# -----------------------------------------------
[docs] def getMJD(self): """ a.MJD or a.getMJD() convert dtype data into MJD (modified Julian date) Returns ``data`` if it was provided in MJD; otherwise always recalculates from the current value of ``TAI`` which will be created if necessary. Updates the ``MJD`` attribute. Returns ======= out : numpy array elapsed days since 1858-11-17T00:00 (Julian date of 1858-11-17T12:00 was 2 400 000) Notes ===== This is based on the UTC day, defined as JD(UTC) - 2 400 000.5, per the recommendation of `IAU General Assembly XXIII resolution B1 <https://www.iers.org/IERS/EN/Science/Recommendations/ resolutionB1.html>`_. Julian days with leapseconds are 86401 seconds long and each second is a smaller fraction of the day. Note this "stretching" is across the *Julian* Day not the MJD, so it will affect the last half of the MJD before the leap second and the first half of the following MJD, so that MJD is always JD - 2 400 000.5 This also means that the MJD following a leap second does not begin exactly at midnight. Examples ======== >>> a = Ticktock('2002-02-02T12:00:00', 'ISO') >>> a.MJD array([ 52307.5]) >>> a = Ticktock('2009-01-01T00:00:00', 'ISO') >>> a.MJD array([ 54832.00000579]) See Also ======== getUTC, getUNX, getRDT, getJD, getISO, getCDF, getTAI, getDOY, geteDOY, getAPT """ if self.data.attrs['dtype'] == 'MJD': # This should be the case from the constructor self.MJD = self.data return self.MJD # 1958-01-01T12:00 is MJD 36204.5 (days since 1858-11-17T00:00) self.MJD = _days1958(self.TAI, leaps='rubber') + 36204.5 return self.MJD
# -----------------------------------------------
[docs] def getUNX(self): """ a.UNX or a.getUNX() convert dtype data into Unix Time (Posix Time) seconds since 1970-1-1 (not counting leap seconds) Returns ``data`` if it was provided in UNX; otherwise always recalculates from the current value of ``TAI``, which will be created if necessary. Updates the ``UNX`` attribute. Returns ======= out : numpy array elapsed secs since 1970-1-1 (not counting leap secs) Examples ======== >>> a = Ticktock('2002-02-02T12:00:00', 'ISO') >>> a.UNX array([ 1.01265120e+09]) See Also ======== getUTC, getISO, getRDT, getJD, getMJD, getCDF, getTAI, getDOY, geteDOY, getAPT """ if self.data.attrs['dtype'] == 'UNX': # This should be the case from the constructor self.UNX = self.data return self.UNX naive_tai = _tai_real_to_naive(self.TAI) UNXofTAI0 = -378691200. unx = naive_tai + UNXofTAI0 self.UNX = spacepy.datamodel.dmarray(unx, attrs={'dtype': 'UNX'}) return self.UNX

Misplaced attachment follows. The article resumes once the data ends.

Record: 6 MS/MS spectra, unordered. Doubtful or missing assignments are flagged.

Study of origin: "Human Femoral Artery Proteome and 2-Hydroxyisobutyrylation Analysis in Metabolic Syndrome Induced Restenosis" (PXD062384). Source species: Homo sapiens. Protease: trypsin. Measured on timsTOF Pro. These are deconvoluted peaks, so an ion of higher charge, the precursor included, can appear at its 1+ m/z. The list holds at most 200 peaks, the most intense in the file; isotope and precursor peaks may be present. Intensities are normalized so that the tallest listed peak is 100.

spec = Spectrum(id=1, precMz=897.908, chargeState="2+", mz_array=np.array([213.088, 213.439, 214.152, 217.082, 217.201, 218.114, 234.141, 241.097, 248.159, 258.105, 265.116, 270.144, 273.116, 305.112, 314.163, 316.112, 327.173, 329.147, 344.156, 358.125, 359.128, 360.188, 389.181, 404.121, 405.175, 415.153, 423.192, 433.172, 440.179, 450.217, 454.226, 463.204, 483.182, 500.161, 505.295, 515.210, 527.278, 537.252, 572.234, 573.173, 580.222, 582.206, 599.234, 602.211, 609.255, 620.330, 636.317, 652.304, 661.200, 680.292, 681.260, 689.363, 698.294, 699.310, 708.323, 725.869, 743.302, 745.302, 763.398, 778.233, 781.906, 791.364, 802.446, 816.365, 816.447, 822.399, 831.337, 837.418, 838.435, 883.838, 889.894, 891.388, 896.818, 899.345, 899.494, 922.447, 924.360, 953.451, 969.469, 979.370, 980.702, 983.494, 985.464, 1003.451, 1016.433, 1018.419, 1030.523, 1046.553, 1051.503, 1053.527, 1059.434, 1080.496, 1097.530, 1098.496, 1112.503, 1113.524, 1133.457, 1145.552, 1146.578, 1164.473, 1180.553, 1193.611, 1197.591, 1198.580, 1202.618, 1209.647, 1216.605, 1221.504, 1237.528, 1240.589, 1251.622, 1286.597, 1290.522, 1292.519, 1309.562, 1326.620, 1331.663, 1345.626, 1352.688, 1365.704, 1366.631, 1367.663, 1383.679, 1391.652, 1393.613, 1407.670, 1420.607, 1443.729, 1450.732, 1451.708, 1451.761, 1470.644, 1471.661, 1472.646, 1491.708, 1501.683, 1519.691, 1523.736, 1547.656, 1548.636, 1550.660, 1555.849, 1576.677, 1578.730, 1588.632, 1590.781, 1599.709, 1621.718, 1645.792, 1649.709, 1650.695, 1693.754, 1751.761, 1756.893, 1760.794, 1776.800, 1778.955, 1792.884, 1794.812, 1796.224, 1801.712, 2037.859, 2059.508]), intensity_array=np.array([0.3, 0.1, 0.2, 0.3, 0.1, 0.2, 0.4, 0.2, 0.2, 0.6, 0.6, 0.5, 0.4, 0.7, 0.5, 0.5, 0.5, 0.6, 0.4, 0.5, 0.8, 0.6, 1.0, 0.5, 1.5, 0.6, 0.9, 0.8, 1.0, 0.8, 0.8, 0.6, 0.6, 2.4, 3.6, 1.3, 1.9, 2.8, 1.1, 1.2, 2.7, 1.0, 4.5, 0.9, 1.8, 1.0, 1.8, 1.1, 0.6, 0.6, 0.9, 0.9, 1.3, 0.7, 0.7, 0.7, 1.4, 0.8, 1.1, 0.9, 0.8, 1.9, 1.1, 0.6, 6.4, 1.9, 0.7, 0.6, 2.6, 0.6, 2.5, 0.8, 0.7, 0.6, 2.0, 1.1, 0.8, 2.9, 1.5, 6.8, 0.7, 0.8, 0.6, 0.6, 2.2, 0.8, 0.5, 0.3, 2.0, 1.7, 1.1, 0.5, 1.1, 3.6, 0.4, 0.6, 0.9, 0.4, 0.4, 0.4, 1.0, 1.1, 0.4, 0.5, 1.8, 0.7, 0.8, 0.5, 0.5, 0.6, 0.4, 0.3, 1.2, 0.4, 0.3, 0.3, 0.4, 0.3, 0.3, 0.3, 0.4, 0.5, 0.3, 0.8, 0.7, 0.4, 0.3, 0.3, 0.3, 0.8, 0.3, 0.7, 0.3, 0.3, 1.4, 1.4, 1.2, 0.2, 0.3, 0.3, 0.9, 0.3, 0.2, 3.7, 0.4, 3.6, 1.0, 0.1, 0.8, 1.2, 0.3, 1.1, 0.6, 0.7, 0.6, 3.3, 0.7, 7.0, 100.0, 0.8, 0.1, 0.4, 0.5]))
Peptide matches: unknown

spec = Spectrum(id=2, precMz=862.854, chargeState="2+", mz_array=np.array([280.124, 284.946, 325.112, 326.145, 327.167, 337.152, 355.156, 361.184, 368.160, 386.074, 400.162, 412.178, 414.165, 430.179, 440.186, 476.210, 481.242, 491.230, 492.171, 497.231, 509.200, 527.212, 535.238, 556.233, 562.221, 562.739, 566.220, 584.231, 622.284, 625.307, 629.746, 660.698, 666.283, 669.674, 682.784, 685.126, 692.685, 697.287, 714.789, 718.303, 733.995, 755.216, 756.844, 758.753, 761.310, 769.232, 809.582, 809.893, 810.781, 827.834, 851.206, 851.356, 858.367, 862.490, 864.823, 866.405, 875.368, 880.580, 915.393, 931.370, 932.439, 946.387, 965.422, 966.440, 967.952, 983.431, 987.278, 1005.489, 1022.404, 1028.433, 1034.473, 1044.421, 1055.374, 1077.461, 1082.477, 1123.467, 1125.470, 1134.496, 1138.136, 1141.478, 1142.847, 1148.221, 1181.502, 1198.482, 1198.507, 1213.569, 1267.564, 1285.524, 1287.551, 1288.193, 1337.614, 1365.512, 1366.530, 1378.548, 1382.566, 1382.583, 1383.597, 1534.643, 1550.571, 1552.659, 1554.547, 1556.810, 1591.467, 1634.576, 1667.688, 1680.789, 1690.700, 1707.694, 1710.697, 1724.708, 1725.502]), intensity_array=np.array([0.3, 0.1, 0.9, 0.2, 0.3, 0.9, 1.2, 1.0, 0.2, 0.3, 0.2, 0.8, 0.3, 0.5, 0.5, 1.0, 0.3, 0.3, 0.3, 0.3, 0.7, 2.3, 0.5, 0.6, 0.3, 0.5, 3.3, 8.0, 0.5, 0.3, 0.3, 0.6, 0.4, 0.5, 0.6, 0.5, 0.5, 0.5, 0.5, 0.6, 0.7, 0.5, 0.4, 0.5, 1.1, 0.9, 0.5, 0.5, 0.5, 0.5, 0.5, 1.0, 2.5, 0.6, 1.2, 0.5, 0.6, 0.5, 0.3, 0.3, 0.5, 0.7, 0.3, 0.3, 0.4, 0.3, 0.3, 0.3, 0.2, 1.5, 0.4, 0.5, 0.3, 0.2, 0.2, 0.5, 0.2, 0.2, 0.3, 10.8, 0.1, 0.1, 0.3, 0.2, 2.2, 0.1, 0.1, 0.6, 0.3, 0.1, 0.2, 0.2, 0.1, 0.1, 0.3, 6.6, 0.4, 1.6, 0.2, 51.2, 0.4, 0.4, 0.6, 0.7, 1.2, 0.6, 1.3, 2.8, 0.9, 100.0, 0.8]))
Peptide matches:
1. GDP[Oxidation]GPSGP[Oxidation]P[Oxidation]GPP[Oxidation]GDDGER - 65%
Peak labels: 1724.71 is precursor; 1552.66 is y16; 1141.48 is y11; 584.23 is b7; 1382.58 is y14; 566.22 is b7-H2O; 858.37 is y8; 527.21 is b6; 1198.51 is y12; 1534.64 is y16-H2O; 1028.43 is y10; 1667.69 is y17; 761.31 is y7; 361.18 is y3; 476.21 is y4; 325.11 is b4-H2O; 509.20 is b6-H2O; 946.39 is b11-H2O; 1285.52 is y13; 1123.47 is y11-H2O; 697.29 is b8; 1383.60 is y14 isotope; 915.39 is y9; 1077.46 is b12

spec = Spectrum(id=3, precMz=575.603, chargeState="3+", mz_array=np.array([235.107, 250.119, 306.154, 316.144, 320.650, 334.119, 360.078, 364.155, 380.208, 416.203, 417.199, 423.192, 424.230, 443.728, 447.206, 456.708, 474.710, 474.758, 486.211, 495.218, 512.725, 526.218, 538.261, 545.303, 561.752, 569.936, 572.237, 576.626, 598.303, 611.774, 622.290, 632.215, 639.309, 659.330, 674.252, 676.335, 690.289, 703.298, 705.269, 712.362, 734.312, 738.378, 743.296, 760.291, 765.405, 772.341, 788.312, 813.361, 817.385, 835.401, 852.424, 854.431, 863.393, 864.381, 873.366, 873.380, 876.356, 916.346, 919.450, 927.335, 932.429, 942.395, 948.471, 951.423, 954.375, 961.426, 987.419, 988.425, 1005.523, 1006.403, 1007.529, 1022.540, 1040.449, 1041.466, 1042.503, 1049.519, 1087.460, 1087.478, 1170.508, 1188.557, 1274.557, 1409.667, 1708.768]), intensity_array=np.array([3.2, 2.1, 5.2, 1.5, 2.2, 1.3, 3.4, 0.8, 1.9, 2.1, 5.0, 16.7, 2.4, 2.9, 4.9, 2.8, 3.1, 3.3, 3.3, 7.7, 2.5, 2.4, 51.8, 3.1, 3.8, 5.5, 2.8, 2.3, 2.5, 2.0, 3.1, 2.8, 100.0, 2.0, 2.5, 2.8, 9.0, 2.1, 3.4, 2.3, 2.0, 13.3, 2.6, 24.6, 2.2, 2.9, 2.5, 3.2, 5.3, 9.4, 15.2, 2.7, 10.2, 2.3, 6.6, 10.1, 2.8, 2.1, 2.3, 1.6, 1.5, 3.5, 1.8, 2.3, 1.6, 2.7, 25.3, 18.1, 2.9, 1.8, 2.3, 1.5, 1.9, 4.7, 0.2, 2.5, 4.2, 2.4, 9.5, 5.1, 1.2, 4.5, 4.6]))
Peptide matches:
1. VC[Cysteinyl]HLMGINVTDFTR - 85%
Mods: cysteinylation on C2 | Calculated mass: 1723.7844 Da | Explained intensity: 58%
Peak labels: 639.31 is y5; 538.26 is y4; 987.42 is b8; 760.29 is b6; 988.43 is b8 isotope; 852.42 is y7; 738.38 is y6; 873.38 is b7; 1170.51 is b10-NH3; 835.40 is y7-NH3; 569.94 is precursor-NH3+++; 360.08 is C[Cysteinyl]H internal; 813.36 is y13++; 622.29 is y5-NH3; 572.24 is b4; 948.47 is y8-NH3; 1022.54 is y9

# -----------------------------------------------
[docs] def getRDT(self): """ a.RDT or a.RDT() convert dtype data into Rata Die (lat.) Time, or elapsed days counting 0001-01-01 as day 1. This is a naive conversion: it ignores the existence of leapseconds for fractional days and ignores the conversion from Julian to Gregorian calendar, i.e. it assumes Gregorian calendar infinitely into the past. Returns ``data`` if it was provided in RDT; otherwise always recalculates from the current value of ``TAI``, which will be created if necessary. Updates the ``RDT`` attribute. Returns ======= out : numpy array elapsed days counting 1/1/1 as day 1. Examples ======== >>> a = Ticktock('2002-02-02T12:00:00', 'ISO') >>> a.RDT array([ 730883.5]) See Also ======== getUTC, getUNX, getISO, getJD, getMJD, getCDF, getTAI, getDOY, geteDOY, getAPT """ if self.data.attrs['dtype'] == 'RDT': # This should be the case from the constructor self.RDT = self.data return self.RDT # RDT date at 1958-1-1T00 RDTTAI0 = 714780.0 RDT = _days1958(self.TAI, leaps='drop', midnight=True) + RDTTAI0 # RDT can represent 1582-10-5 through 1582-10-14, which do not exist. # So everything before 1582-10-15 (RDT day 577736) is ten days earlier. RDT[RDT < 577736.0] -= 10 self.RDT = spacepy.datamodel.dmarray(RDT, attrs={'dtype': 'RDT'}) return self.RDT
# -----------------------------------------------